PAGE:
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Issue Description
A histiocytoma in the dog is a benign tumor. It is an abnormal growth in the skin of histiocytes (histiocytosis), a cell that is part of the immune system.

Histiocytic Disorders
A histiocyte is a differentiated tissue cell that has its origin in the bone marrow. The source for histiocytes is the monocyte/macrophage line. Monocytes (found in the blood) and macrophages (found in tissue) are responsible for phagocytosis (ingestion) of foreign material in the body. Langerhans cells are dendritic cells found in the skin and function by internalizing antigens (foreign particles) and presenting them to T cells. They arise from monocytes. Histiocytic disorders refer to diseases that are caused by abnormal behavior of these cells.

They include the following:

Reactive Diseases of Langerhans Cells
  • Histiocytomas
  • Cutaneous histiocytosis
  • Systemic histiocytosis

  • Reactive Diseases of Macrophages
  • Hemophagocytic syndrome - a condition where macrophages phagocytose myeloid and erythroid precursors (similar to hemophagocytic lymphohistiocytosis in humans)

  • Malignant Diseases of Langerhans Cells
  • Malignant histiocytosis - a condition found in Bernese Mountain Dogs
  • Diffuse histiocytic sarcoma
  • Localized histiocytic sarcoma

  • Malignant Diseases of Macrophages
  • Histiocytic lymphoma

  • Common Breeds At Risk
  • Bulldogs
  • Scottish Terriers
  • Greyhounds
  • Boxers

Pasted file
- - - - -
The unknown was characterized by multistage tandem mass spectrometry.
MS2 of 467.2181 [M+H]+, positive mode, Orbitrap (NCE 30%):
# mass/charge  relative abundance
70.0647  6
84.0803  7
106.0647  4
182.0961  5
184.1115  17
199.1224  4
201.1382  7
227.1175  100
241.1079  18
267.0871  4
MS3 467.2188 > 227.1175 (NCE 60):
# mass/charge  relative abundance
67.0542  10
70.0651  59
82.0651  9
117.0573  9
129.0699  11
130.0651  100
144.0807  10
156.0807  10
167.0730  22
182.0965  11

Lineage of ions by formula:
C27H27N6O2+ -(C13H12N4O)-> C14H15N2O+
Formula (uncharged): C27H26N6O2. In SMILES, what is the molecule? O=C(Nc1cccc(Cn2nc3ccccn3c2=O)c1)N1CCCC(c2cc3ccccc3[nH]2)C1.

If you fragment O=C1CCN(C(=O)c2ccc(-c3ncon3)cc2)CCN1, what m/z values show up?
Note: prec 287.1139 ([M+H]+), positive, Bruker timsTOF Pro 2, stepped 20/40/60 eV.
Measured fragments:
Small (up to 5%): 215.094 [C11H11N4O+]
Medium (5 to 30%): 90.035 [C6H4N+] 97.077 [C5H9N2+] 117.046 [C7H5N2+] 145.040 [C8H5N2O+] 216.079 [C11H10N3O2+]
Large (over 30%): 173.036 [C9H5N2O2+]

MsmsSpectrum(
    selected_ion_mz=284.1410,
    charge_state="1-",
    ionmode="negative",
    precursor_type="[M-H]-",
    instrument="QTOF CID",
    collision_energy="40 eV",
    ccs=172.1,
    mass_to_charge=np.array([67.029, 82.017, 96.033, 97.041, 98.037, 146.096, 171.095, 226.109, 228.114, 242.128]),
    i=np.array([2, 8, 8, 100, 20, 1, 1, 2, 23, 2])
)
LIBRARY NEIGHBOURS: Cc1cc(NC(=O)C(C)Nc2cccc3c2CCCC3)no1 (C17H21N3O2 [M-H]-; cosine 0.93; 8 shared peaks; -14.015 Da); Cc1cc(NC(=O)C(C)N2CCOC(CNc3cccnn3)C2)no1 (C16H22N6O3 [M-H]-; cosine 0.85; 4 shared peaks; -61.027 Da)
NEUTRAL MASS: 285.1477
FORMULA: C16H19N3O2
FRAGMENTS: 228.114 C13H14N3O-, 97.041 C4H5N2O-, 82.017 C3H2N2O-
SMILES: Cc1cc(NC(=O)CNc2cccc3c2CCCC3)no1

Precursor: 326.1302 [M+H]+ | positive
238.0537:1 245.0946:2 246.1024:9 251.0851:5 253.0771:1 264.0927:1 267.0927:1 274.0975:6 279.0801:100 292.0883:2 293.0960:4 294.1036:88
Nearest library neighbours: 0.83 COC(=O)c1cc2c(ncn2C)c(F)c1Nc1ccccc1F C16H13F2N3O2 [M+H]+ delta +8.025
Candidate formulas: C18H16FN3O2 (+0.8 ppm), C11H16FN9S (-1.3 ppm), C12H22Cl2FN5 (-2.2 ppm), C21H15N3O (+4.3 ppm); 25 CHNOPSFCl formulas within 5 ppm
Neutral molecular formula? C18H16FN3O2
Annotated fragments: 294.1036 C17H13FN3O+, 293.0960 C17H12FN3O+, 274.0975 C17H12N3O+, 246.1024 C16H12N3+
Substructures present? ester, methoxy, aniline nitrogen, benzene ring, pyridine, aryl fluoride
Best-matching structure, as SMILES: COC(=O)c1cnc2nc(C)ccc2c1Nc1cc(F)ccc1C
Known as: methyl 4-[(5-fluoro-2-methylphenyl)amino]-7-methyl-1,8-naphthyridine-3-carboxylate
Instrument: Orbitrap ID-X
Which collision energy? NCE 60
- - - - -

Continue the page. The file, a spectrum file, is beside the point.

• Boston Terriers

  • Symptoms
    Most commonly histiocytomas are found in young dogs and appear as a small, solitary, hairless lump,[6] although Shar Peis may be predisposed to multiple histiocytomas. They are most commonly found on the head, neck, ears, and limbs, and are usually less than 2.5 cm in diameter. Ulceration of the mass is common.

    Definitive diagnosis is established via cytology or biopsy. Your veterinarian may want to wait and watch the lump, based on the age of your dog and the location and presentation of the lesion. Histiocytomas will spontaneously regress in 2- 3 months. If in doubt, biopsy will provide an answer as to the nature of the lesion.

    Most histiocytomas will regress within two or three months. Surgical removal may be necessary if the tumor does not regress or if it is growing rapidly to a large size. Histiocytomas can also be treated with an intralesional injection of a corticosteroid, but this is not always successful.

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